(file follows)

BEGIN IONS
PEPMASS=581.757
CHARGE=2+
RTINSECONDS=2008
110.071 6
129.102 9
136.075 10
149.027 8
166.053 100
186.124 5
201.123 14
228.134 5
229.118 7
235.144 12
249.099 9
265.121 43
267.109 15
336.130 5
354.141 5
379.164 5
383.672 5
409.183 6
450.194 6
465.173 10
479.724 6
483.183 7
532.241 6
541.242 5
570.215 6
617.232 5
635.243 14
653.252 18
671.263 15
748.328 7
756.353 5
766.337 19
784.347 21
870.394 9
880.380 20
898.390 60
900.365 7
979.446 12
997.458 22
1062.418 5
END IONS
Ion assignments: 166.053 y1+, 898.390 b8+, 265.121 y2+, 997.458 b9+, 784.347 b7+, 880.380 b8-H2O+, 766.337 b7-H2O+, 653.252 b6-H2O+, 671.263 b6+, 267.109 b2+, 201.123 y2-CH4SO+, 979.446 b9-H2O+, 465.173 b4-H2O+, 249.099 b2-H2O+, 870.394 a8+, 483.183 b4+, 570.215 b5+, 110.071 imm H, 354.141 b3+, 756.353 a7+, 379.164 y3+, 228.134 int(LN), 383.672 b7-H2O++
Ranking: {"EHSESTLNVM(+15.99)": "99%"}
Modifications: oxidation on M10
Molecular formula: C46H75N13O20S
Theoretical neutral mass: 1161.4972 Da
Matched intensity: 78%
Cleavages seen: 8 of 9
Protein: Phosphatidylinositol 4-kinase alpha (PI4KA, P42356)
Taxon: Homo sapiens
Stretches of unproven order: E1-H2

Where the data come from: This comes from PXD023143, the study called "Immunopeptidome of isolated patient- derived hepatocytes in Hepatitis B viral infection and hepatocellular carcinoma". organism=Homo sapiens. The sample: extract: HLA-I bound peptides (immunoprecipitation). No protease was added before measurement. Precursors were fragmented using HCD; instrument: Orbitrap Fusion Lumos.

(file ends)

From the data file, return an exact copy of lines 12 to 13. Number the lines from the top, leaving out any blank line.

228.134 5
229.118 7